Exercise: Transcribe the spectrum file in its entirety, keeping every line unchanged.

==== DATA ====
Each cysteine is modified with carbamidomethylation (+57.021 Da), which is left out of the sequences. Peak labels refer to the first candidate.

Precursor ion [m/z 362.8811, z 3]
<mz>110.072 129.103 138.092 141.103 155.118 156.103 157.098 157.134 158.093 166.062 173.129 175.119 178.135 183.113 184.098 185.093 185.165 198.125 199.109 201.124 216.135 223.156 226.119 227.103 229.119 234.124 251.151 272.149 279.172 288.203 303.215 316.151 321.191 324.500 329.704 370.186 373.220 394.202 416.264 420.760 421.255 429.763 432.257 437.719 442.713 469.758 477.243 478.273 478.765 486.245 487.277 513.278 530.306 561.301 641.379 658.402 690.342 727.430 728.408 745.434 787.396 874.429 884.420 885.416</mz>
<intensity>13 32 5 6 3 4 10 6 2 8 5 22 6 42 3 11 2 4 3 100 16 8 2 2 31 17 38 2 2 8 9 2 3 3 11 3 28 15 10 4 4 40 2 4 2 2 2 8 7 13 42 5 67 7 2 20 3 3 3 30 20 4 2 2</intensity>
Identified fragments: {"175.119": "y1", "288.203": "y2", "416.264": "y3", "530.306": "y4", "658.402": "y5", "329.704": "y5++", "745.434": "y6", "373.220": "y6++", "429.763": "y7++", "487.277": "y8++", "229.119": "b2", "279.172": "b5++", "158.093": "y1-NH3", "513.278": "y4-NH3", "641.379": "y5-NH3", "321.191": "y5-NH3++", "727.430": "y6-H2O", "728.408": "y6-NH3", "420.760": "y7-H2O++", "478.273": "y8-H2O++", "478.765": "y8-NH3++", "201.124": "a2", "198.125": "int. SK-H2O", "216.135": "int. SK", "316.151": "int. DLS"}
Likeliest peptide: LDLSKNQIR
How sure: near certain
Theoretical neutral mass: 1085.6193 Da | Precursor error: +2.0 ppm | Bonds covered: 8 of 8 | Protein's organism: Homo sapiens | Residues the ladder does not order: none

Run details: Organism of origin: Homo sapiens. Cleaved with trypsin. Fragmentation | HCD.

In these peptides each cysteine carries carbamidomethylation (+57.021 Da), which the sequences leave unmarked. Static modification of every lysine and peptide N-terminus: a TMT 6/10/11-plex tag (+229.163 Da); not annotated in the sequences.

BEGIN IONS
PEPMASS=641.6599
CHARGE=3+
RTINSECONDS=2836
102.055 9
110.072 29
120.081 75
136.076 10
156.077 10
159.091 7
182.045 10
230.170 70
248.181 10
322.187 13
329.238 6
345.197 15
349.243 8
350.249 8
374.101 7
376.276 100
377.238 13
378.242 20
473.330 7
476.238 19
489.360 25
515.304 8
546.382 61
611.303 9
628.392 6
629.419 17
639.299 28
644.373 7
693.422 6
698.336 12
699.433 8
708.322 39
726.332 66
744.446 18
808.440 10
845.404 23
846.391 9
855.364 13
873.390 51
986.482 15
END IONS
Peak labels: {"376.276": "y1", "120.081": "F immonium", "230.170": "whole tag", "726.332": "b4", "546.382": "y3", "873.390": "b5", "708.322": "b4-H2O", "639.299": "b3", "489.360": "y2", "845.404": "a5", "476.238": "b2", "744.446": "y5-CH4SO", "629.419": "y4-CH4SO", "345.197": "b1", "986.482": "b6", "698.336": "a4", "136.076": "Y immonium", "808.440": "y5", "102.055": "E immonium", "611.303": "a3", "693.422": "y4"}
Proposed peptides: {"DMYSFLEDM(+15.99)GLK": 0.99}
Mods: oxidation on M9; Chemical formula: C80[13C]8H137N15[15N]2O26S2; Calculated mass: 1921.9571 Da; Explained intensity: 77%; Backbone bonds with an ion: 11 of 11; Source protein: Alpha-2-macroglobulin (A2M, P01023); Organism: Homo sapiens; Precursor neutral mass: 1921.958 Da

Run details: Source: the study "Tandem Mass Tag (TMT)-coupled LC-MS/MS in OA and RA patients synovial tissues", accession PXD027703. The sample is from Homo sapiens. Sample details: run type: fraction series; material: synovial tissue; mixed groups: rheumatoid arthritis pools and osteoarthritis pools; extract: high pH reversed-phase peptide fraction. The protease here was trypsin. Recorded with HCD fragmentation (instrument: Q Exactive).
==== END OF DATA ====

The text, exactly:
Each cysteine is modified with carbamidomethylation (+57.021 Da), which is left out of the sequences. Peak labels refer to the first candidate.

Precursor ion [m/z 362.8811, z 3]
<mz>110.072 129.103 138.092 141.103 155.118 156.103 157.098 157.134 158.093 166.062 173.129 175.119 178.135 183.113 184.098 185.093 185.165 198.125 199.109 201.124 216.135 223.156 226.119 227.103 229.119 234.124 251.151 272.149 279.172 288.203 303.215 316.151 321.191 324.500 329.704 370.186 373.220 394.202 416.264 420.760 421.255 429.763 432.257 437.719 442.713 469.758 477.243 478.273 478.765 486.245 487.277 513.278 530.306 561.301 641.379 658.402 690.342 727.430 728.408 745.434 787.396 874.429 884.420 885.416</mz>
<intensity>13 32 5 6 3 4 10 6 2 8 5 22 6 42 3 11 2 4 3 100 16 8 2 2 31 17 38 2 2 8 9 2 3 3 11 3 28 15 10 4 4 40 2 4 2 2 2 8 7 13 42 5 67 7 2 20 3 3 3 30 20 4 2 2</intensity>
Identified fragments: {"175.119": "y1", "288.203": "y2", "416.264": "y3", "530.306": "y4", "658.402": "y5", "329.704": "y5++", "745.434": "y6", "373.220": "y6++", "429.763": "y7++", "487.277": "y8++", "229.119": "b2", "279.172": "b5++", "158.093": "y1-NH3", "513.278": "y4-NH3", "641.379": "y5-NH3", "321.191": "y5-NH3++", "727.430": "y6-H2O", "728.408": "y6-NH3", "420.760": "y7-H2O++", "478.273": "y8-H2O++", "478.765": "y8-NH3++", "201.124": "a2", "198.125": "int. SK-H2O", "216.135": "int. SK", "316.151": "int. DLS"}
Likeliest peptide: LDLSKNQIR
How sure: near certain
Theoretical neutral mass: 1085.6193 Da | Precursor error: +2.0 ppm | Bonds covered: 8 of 8 | Protein's organism: Homo sapiens | Residues the ladder does not order: none

Run details: Organism of origin: Homo sapiens. Cleaved with trypsin. Fragmentation | HCD.

In these peptides each cysteine carries carbamidomethylation (+57.021 Da), which the sequences leave unmarked. Static modification of every lysine and peptide N-terminus: a TMT 6/10/11-plex tag (+229.163 Da); not annotated in the sequences.

BEGIN IONS
PEPMASS=641.6599
CHARGE=3+
RTINSECONDS=2836
102.055 9
110.072 29
120.081 75
136.076 10
156.077 10
159.091 7
182.045 10
230.170 70
248.181 10
322.187 13
329.238 6
345.197 15
349.243 8
350.249 8
374.101 7
376.276 100
377.238 13
378.242 20
473.330 7
476.238 19
489.360 25
515.304 8
546.382 61
611.303 9
628.392 6
629.419 17
639.299 28
644.373 7
693.422 6
698.336 12
699.433 8
708.322 39
726.332 66
744.446 18
808.440 10
845.404 23
846.391 9
855.364 13
873.390 51
986.482 15
END IONS
Peak labels: {"376.276": "y1", "120.081": "F immonium", "230.170": "whole tag", "726.332": "b4", "546.382": "y3", "873.390": "b5", "708.322": "b4-H2O", "639.299": "b3", "489.360": "y2", "845.404": "a5", "476.238": "b2", "744.446": "y5-CH4SO", "629.419": "y4-CH4SO", "345.197": "b1", "986.482": "b6", "698.336": "a4", "136.076": "Y immonium", "808.440": "y5", "102.055": "E immonium", "611.303": "a3", "693.422": "y4"}
Proposed peptides: {"DMYSFLEDM(+15.99)GLK": 0.99}
Mods: oxidation on M9; Chemical formula: C80[13C]8H137N15[15N]2O26S2; Calculated mass: 1921.9571 Da; Explained intensity: 77%; Backbone bonds with an ion: 11 of 11; Source protein: Alpha-2-macroglobulin (A2M, P01023); Organism: Homo sapiens; Precursor neutral mass: 1921.958 Da

Run details: Source: the study "Tandem Mass Tag (TMT)-coupled LC-MS/MS in OA and RA patients synovial tissues", accession PXD027703. The sample is from Homo sapiens. Sample details: run type: fraction series; material: synovial tissue; mixed groups: rheumatoid arthritis pools and osteoarthritis pools; extract: high pH reversed-phase peptide fraction. The protease here was trypsin. Recorded with HCD fragmentation (instrument: Q Exactive).